In every discussion of my new book, Will O’ the Wisp: Madness, War, and Recompense, the conversation eventually turns to the enigmatic Confederate President, Jefferson Davis. History has not been kind to Jefferson Davis as the leader of a failed insurrection that stripped the South of its wealth and influence and left it impoverished and angry for generations. Many Americans, both in his own time, as well as in later generations, considered Davis an incompetent leader and a traitor. It is sobering to consider that had he been successful our nation would have been torn in two and the institution of slavery preserved.

In Roger Newman’s new Civil War historical fiction novel, Jefferson Davis is continually in the background making decisions regarding the Southern war effort and establishing economic policy with his financial advisor and eventual Secretary of the Confederate Treasury, George Alfred Trenholm.
George Trenholm was the king of the Southern cotton cartel and the richest man South of the Mason-Dixon line. Trenholm argued that the Southern leaders needed to separate hubris and magical thinking from a clear vision and a realistic business prospectus. He believed that contempt for the Yankees had blinded too many Southern leaders, including President Davis, from seriously considering the South’s industrial constraints and needs.

President Davis’ reckless miscalculations began at the very beginning of the war. Davis believed that a Civil War would cost the Union both Southern trade, as well as trade from other Southern-leaning border states. Davis estimated that Lincoln would bend to Northern business interests who would counsel appeasement instead of economic confrontation. Davis was wrong and Lincoln imposed a blockade of the Southern ports immediately after the shelling of Fort Sumter. More significantly, Davis made the early decision to withhold Southern cotton from the international market. Jefferson believed that the huge textile mills of Northern England and France, starving for raw material, would force their governments to, at least recognize the Confederacy, if not actually join the war as a Southern ally.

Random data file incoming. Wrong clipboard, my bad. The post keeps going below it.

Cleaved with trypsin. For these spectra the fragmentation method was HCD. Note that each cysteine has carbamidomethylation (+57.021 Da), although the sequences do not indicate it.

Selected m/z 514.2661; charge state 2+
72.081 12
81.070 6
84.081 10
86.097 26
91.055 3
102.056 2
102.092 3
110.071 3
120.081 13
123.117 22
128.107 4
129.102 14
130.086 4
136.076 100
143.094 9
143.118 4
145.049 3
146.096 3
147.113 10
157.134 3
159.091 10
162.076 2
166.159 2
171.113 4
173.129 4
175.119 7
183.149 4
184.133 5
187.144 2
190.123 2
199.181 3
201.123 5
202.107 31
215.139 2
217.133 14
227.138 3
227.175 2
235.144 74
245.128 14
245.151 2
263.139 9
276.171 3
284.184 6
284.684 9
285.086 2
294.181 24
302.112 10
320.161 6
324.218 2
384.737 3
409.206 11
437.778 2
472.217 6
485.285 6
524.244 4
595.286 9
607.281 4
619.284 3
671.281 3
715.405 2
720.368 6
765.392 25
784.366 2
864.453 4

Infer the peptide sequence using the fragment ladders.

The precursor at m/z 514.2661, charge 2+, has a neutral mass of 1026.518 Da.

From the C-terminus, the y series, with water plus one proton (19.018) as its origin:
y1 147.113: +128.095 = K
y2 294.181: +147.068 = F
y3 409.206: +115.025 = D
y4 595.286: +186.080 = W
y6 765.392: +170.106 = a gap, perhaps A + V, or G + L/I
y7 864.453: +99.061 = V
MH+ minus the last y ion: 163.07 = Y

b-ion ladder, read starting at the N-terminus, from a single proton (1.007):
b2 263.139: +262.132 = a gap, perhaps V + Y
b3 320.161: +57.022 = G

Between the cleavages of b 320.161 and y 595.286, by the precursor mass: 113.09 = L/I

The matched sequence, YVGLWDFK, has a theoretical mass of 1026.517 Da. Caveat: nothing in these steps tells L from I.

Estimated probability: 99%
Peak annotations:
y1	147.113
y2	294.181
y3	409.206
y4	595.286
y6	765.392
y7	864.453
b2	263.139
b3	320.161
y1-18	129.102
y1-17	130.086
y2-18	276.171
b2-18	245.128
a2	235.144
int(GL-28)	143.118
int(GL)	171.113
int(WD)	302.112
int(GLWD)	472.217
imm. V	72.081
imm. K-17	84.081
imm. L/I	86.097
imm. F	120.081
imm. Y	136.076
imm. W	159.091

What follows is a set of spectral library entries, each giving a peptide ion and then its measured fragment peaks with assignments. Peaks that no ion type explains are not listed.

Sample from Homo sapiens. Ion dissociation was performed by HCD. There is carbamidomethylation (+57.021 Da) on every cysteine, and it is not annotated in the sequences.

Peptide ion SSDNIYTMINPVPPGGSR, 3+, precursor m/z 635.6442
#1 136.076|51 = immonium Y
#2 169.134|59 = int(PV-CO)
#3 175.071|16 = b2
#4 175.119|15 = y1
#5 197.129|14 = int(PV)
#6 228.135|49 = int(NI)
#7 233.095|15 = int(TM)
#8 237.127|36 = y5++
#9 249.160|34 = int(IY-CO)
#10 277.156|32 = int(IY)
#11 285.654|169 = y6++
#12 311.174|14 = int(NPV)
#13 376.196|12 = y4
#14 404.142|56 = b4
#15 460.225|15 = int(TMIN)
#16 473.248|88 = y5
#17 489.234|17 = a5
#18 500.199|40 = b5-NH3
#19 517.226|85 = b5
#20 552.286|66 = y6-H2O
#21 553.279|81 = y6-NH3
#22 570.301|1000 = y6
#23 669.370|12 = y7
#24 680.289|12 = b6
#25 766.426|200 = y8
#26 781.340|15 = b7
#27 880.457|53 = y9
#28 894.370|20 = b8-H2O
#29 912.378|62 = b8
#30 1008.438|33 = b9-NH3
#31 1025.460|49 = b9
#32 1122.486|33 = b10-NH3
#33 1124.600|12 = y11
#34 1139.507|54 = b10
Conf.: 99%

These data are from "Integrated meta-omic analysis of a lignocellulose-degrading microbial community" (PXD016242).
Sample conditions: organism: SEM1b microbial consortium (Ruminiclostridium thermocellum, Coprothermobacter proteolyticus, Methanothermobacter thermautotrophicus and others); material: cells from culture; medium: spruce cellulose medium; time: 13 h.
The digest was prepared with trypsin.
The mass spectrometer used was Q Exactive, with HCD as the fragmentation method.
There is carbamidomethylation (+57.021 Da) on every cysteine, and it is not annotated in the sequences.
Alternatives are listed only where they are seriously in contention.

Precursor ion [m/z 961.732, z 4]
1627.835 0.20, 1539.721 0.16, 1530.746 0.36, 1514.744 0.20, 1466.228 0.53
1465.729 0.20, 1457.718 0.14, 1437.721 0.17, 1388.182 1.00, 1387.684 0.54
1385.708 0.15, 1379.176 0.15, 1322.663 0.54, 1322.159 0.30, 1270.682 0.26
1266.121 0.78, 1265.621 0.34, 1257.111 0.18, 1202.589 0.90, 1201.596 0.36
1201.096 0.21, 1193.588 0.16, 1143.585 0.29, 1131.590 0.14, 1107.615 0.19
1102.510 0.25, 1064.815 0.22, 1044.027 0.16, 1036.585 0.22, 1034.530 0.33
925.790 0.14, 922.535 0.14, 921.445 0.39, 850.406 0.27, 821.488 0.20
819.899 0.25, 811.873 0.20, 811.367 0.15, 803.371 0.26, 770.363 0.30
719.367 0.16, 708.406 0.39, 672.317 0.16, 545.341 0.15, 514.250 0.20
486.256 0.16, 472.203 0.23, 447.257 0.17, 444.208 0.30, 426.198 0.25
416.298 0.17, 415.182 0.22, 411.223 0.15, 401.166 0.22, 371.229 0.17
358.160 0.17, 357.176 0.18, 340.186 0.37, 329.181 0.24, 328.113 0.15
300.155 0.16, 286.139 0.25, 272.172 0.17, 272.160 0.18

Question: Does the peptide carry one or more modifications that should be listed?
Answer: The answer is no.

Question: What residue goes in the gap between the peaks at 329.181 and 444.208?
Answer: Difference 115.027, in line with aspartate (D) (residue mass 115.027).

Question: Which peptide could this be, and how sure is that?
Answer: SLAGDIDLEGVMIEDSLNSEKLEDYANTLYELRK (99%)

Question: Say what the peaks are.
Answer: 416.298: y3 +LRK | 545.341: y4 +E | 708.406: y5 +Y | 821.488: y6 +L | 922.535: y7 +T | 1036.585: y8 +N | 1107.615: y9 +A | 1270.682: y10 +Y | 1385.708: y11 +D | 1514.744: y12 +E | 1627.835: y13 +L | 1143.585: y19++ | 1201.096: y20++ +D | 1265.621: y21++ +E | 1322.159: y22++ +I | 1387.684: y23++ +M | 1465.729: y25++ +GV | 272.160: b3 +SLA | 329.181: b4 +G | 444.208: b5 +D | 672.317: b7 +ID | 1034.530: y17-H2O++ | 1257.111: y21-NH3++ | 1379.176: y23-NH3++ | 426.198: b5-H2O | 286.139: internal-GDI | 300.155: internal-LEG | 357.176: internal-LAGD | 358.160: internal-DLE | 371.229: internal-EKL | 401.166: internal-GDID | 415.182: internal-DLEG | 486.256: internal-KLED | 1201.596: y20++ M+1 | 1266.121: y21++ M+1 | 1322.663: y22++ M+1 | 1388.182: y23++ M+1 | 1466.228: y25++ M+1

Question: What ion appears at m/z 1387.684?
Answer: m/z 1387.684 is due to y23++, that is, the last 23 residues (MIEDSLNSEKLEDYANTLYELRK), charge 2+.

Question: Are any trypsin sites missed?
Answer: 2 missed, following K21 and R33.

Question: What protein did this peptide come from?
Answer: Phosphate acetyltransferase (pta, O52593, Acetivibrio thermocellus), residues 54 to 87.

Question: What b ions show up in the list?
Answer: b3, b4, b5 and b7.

Although he had not been a fire-eating secessionist, Jefferson Davis committed himself to preserve an independent Confederate nation. To his credit, he never deviated from that goal, and in a very literal way, was the last Confederate standing when taken into custody in 1865. However, his failings in terms of economic and business acumen, pragmatic governance, and interpersonal skill undermined his ability to confront the limitations of an agrarian South and doomed his Presidency and Southern secession. sharp and menacing, his face narrow with sweptback hair as if in flight, constantly searching the ground for snakes or field mice. By the war’s end, he was thin to the point of gauntness and wore stacked riding boots to appear taller than he actually was. His cheeks were hollow and his skin yellowed to the color of old ivory. He presented himself in profile to hide his milky, useless, left eye. Even his good eye had the distant and disinterested cast of a defeated man.